The Legend of Zelda: Majora’s Mask
Ocarina of Time, after I had beaten the game time and time again, had become something of a digital toy box for me. With Link as the main ‘toy’, I’d create new stories for him to participate in within the pre-created structures of the Kingdom of Hyrule. Existing characters would be given new backgrounds and motivations, they would have tasks for Link to fulfil, and schedules of their own. Link would have several “homes” (secret locations, holes in the ground, hidden nooks behind waterfalls) that he would be responsible for maintaining and returning to after a long day of visiting his friends. This imaginary extension to an already infinitely replayable game brought me back to it for many years. Enter Majora’s Mask.
Majora’s Mask was exactly this. Well, almost exactly. The characters had a set schedule where they would do different things depending on the time of day and what day it was. They had their own backstory that would develop more as you played through their side missions. Majora’s Mask is not only a brilliantly crafted Zelda game – dungeons, puzzles, boss fights, the whole enchilada – but it also had a premade toybox included. It gave me even more of a reason to keep coming back to it.. but I never finished it. I hope to right this wrong in 2019.
Star Wars: Knights of the Old Republic
Before Mass Effect and Dragon Age, the developers at Bioware made Star Wars: Knights of the Old Republic – an action-rpg that was the culmination of years of work within the genre, and a glimpse at the studios’ ambitious future.
KOTOR was not only a fun D&D-like action-rpg within the Star Wars universe, but it set an example for what a game could accomplish with narrative. Not only do each of the campaigns main characters have their own backstory with branching dialogue trees and side missions based on their developing stories, but the players character had a more direct impact on the development of those character relationships as well as the main story.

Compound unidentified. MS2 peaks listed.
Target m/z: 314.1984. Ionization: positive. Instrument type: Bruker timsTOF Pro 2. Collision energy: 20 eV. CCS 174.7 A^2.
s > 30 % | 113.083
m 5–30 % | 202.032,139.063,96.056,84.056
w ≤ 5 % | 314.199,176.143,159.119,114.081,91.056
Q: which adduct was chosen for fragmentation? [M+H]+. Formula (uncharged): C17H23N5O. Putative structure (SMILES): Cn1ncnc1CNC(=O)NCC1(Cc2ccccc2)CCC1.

Bioware introduced what is essentially a Good/Evil meter. Make enough good natured decisions in the game and you’ll get Light points, but if you make bad and evil decisions you’ll get Dark points. These points all add up to the development of your own character, the type of Jedi/Sith abilities you could learn, and even how you affect the overall narrative and ending of the game. Would you help save the Jedi order and the republic, or would you give into the Dark Side of the Force and join the Sith?
Final Fantasy IX
Final Fantasy VII is probably my favorite game in the entire franchise. Most of that is likely based on nostalgia and the fact that it was my first JRPG, but I’ve accepted that despite the game’s flaws FFVII will reign as my favorite. FFVIII is a mess of dumb mechanics, dumb characters, and if you think it’s the best you’re dumb also. Sorry. Seriously though, stop trying to make arguments for 8. Stop it. Oh, and Final Fantasy X is not that bad. It’s actually pretty good. Fight me.
Having said all that, Final Fantasy IX might be better than all the former titles mentioned for a plethora of reasons. Reasons including its gorgeous art style that mixes the giant stone castles and quaint villages of high fantasy with a lived-in greasy quasi-futuristic steampunk aesthetic, all of the variations in landscapes and settings, the diverse cast of characters and their individual stories, and much much more. It’s been awhile since I played this game, so I might end up regretting everything I’ve just written! But I can’t wait to revisit this timeless classic.
I barely remember this game! I do remember absolutely loving it though, and a recent up-res PC port will be the perfect opportunity to pick up this classic JRPG from the Dreamcast. I don’t have a whole lot to say right now, but I’m sure I’ll go on a rant about how much I love it several months from now.